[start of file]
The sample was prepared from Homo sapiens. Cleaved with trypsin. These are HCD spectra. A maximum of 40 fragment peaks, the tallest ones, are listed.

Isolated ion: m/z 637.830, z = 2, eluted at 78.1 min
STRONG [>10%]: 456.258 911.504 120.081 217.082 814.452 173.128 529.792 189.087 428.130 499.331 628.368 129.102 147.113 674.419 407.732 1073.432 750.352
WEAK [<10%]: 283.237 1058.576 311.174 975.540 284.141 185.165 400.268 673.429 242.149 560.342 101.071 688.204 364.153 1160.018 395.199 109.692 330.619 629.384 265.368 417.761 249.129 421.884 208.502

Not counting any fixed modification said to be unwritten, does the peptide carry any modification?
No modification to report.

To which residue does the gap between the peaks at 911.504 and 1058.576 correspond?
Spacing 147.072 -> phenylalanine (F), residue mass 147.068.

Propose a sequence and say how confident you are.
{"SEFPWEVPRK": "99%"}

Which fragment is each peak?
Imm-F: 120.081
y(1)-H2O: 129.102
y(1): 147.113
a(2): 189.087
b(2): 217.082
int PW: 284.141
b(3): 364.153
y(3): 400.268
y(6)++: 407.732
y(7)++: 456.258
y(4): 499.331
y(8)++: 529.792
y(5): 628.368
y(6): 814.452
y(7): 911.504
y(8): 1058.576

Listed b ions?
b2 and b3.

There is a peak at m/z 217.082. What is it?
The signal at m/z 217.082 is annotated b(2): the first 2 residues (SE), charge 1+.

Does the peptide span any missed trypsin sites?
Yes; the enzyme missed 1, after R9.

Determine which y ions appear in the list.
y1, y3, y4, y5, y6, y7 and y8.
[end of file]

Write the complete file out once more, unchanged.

The sample was prepared from Homo sapiens. Cleaved with trypsin. These are HCD spectra. A maximum of 40 fragment peaks, the tallest ones, are listed.

Isolated ion: m/z 637.830, z = 2, eluted at 78.1 min
STRONG [>10%]: 456.258 911.504 120.081 217.082 814.452 173.128 529.792 189.087 428.130 499.331 628.368 129.102 147.113 674.419 407.732 1073.432 750.352
WEAK [<10%]: 283.237 1058.576 311.174 975.540 284.141 185.165 400.268 673.429 242.149 560.342 101.071 688.204 364.153 1160.018 395.199 109.692 330.619 629.384 265.368 417.761 249.129 421.884 208.502

Not counting any fixed modification said to be unwritten, does the peptide carry any modification?
No modification to report.

To which residue does the gap between the peaks at 911.504 and 1058.576 correspond?
Spacing 147.072 -> phenylalanine (F), residue mass 147.068.

Propose a sequence and say how confident you are.
{"SEFPWEVPRK": "99%"}

Which fragment is each peak?
Imm-F: 120.081
y(1)-H2O: 129.102
y(1): 147.113
a(2): 189.087
b(2): 217.082
int PW: 284.141
b(3): 364.153
y(3): 400.268
y(6)++: 407.732
y(7)++: 456.258
y(4): 499.331
y(8)++: 529.792
y(5): 628.368
y(6): 814.452
y(7): 911.504
y(8): 1058.576

Listed b ions?
b2 and b3.

There is a peak at m/z 217.082. What is it?
The signal at m/z 217.082 is annotated b(2): the first 2 residues (SE), charge 1+.

Does the peptide span any missed trypsin sites?
Yes; the enzyme missed 1, after R9.

Determine which y ions appear in the list.
y1, y3, y4, y5, y6, y7 and y8.